As far as peak bagging goes hiking to Sunset Peak in the Mount Baldy area is an easy peak to reach. The trail is about 7 1/2 miles roundtrip and it is rated as moderate on All Trails. For most of the hike, the trail is on a fire road and the incline gain is only 1,272 feet.
How to Get to Sunset Peak
Head towards Mount Baldy via Mount Baldy Road. Turn left on Glendora Ridge Road and there is a pullout about 3/4 mile up the road. We parked on the side of the road because there is a turnout but it has multiple no parking signs. We saw a lot of cars parked there, but we didn’t want to take a chance.
Starting the Hike
The trailhead for Sunset Peak starts on the Southside of the road. It is a fire road so there is a big yellow gate to stop vehicles from driving on it, but you can easily walk around the gate. We have done this hike two different times. The first time was during the summer and it was hot with 10,000 annoying bugs. The second time we went was in early November right after the first snowfall. Obviously, our second hike was way more enjoyable.
The hike up is very gradual. After about 1/4 of a mile we ran into snow. The whole backside of the trail is in the shade. The snow was compacted and we were early enough in the day that we didn’t need microspikes. We just had to watch out for the ice. There are no signs along the trail. A good rule of thumb is at any fork in the road turn left. If you miss the left turn you will continue on the fireroad and many, many miles later end up in San Dimas.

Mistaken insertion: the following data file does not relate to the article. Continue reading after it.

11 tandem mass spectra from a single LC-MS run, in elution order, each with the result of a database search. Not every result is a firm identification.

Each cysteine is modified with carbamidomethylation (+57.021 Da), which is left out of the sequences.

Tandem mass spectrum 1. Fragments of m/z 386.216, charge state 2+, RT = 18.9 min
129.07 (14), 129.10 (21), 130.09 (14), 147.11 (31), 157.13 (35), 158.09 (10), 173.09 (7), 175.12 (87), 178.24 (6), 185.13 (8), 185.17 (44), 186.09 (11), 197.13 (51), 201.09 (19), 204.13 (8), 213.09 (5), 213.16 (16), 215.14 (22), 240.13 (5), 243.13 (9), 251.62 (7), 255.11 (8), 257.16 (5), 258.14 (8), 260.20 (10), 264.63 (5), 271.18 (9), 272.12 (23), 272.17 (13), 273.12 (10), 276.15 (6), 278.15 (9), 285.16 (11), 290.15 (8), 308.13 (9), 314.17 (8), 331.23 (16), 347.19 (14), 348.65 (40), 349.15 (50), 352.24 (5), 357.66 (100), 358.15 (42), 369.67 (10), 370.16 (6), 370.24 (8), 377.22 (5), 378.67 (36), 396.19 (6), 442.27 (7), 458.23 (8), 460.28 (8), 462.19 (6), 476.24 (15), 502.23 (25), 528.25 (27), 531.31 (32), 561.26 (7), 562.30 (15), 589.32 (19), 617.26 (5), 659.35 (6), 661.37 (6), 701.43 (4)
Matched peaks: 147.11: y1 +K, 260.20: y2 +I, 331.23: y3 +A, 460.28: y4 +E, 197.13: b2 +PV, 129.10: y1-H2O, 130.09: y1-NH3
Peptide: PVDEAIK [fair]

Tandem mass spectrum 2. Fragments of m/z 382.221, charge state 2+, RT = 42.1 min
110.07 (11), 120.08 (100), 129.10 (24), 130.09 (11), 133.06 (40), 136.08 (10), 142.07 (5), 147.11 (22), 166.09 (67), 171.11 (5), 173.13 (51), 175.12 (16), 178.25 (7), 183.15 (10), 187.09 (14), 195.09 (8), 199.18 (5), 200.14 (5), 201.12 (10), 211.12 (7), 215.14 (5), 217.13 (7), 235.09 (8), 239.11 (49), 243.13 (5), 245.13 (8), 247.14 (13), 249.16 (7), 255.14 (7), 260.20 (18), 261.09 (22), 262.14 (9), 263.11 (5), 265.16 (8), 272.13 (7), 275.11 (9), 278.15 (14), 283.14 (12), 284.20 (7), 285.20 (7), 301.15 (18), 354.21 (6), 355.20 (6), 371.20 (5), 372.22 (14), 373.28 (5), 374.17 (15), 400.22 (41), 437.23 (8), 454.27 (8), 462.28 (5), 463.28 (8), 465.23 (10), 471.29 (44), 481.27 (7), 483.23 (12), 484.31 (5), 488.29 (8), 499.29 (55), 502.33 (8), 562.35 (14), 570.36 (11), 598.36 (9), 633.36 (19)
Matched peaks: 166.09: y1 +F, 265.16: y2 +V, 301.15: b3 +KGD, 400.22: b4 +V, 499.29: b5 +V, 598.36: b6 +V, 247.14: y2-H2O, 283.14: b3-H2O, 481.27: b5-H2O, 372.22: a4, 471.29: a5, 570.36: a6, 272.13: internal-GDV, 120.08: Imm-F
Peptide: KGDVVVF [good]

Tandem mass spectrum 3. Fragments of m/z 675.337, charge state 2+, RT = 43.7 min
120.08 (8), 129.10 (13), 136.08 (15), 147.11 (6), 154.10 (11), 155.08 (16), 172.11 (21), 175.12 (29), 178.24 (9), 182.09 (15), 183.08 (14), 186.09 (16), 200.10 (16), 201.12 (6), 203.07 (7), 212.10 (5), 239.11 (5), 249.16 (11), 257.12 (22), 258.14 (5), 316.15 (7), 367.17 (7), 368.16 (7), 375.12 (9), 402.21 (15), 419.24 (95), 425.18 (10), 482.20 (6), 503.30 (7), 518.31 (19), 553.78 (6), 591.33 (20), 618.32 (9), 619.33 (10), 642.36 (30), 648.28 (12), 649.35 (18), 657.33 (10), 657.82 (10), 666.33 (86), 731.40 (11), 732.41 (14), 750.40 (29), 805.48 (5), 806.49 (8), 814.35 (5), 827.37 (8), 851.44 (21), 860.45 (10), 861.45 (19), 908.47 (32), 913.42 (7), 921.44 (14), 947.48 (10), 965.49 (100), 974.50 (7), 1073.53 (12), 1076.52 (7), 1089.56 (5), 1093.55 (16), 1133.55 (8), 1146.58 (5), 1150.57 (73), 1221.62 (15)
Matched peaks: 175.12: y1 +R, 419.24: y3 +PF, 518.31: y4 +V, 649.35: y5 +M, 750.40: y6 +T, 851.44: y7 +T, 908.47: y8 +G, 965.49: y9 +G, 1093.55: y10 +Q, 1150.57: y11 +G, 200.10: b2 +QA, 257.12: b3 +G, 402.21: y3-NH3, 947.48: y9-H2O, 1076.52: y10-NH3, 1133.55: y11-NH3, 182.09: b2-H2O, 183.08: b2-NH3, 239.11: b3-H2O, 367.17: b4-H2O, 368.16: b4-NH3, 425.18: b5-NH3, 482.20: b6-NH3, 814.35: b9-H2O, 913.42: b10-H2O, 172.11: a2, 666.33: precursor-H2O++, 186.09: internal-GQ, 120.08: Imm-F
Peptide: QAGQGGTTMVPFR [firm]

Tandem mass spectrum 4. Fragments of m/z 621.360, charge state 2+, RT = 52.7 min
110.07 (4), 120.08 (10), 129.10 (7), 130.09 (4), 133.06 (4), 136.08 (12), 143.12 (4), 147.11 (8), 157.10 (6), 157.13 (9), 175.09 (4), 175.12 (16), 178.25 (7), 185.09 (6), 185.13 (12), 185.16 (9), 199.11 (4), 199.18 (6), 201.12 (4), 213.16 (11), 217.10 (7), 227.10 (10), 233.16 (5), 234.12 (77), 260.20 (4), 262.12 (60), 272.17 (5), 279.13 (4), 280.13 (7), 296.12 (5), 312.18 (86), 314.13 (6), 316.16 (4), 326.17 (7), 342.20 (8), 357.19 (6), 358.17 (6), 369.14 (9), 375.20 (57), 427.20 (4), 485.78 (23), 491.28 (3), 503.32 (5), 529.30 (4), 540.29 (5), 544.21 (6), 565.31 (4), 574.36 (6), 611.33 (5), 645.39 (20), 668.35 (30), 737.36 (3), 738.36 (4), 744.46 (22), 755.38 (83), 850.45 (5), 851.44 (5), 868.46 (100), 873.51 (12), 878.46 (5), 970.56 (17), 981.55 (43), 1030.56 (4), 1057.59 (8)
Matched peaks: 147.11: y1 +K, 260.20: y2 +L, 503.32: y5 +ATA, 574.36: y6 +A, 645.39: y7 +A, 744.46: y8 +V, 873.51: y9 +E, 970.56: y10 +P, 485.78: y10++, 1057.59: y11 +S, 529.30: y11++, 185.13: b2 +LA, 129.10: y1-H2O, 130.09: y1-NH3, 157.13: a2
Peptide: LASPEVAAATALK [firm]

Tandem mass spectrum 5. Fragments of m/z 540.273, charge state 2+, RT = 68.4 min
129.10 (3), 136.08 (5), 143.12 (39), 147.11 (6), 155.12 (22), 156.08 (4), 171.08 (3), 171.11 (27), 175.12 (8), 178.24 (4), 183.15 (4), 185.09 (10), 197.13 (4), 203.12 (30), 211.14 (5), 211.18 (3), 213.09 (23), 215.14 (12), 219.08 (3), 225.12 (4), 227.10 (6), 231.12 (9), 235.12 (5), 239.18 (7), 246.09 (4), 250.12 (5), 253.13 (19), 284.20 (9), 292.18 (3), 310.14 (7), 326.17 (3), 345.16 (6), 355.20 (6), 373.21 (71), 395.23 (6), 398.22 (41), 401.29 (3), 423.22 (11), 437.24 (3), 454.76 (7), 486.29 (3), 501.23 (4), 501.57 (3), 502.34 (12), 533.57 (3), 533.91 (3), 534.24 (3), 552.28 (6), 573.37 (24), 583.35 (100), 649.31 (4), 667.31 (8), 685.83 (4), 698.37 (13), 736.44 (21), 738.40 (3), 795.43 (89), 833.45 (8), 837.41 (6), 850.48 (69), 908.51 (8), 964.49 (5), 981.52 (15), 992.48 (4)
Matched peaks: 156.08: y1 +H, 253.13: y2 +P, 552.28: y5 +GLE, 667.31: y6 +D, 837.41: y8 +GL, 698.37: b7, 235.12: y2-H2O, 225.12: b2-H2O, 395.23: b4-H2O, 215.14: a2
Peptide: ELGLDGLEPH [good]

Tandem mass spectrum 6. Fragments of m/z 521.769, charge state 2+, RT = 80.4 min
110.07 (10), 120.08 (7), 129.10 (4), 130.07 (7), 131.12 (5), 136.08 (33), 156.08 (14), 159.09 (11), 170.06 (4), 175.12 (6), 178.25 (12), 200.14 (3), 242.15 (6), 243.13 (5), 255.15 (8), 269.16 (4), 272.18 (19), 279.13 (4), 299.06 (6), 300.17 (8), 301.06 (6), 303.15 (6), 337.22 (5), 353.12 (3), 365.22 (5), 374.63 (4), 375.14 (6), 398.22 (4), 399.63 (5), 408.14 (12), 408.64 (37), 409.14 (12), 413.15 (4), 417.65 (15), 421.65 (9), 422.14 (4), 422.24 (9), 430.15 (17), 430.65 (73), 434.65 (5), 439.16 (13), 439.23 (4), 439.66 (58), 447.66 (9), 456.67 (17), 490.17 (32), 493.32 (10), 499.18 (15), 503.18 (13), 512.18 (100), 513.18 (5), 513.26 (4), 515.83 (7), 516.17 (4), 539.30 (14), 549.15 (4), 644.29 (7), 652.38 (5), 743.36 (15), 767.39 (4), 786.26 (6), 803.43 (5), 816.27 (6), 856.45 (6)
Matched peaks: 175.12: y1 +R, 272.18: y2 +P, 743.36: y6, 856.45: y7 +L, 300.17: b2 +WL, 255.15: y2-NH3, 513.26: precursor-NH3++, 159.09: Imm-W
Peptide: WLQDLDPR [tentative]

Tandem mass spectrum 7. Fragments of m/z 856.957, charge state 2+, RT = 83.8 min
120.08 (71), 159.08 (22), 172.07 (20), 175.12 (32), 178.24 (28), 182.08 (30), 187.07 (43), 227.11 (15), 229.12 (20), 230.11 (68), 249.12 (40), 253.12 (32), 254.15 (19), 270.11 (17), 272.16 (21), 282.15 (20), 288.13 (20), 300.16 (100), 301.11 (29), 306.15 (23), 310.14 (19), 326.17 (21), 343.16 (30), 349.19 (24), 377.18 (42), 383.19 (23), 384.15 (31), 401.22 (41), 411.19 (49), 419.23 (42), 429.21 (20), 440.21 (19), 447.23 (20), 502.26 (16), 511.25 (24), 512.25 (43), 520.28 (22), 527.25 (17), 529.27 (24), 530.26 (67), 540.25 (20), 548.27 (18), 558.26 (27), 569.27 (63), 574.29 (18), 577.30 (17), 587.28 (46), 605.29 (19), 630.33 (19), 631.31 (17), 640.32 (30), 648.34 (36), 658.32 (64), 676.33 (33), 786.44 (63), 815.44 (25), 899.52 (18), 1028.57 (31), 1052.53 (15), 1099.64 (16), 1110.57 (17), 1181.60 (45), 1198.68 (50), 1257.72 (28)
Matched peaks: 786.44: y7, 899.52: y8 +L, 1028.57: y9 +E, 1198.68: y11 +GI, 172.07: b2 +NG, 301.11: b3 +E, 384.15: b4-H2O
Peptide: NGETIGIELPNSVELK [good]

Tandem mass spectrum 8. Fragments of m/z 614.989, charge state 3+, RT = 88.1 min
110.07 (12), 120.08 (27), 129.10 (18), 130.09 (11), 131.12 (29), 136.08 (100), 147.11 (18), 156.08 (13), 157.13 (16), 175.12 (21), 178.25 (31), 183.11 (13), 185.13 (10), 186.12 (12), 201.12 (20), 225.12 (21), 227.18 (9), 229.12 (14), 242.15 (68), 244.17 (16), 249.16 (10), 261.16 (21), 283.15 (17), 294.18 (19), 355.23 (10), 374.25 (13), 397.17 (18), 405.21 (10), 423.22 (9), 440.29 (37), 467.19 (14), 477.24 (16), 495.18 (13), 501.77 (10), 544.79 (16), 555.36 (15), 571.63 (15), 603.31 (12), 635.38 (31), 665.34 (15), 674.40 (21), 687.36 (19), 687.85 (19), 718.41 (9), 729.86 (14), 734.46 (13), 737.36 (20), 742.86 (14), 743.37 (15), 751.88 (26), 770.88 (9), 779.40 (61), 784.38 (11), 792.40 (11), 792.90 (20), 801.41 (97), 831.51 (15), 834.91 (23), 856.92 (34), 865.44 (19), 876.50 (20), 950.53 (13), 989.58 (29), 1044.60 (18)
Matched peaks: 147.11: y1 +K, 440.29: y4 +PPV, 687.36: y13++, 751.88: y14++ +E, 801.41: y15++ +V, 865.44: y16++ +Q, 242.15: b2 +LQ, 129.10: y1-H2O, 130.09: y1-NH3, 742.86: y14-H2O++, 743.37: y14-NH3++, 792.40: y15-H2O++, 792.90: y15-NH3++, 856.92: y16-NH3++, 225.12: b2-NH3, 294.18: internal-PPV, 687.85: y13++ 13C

Hiking With a Dog
This was a good trail to hike with a dog. Dogs are allowed, but they are supposed to be on a leash. My Australian Cattle Dog, Jinx had a blast. She loves the snow so she had so much running and rolling in it. She is mostly black so I make sure to bring her plenty of water because she can overheat in the sun, but luckily it was nice and cool and the perfect temperature for hiking in.
At the top, there are plenty of places to sit and enjoy the view. The day we were at the top there was a peak sign in case you want to take a picture. There was also a small can with a notebook to leave a message. We took our time at the top and took some pictures and ate a sandwich. I broke the leave no trace policy and left a painted rock of Sunset Peak at the top, hopefully, someone took it home as a souvenir.
When we hiked down in November we had to go a little slower than usual, because of the ice. We could have used our microspikes, but instead, we took our time and used our poles. Thankfully, our hike down wasn’t as crazy as when we hiked down Baden-Powell in June with a ton of snow. We had started hiking at 7:30 a.m. and we saw just a few people on the way up, however, on the way down we passed a bunch of people. The moral of the story is the early hikers get peace and solitude. If you are considering this hike I suggest doing it before it’s hot and the bugs come out. In general, this is a trail that is way less traveled than Ice House Canyon that is right up the road.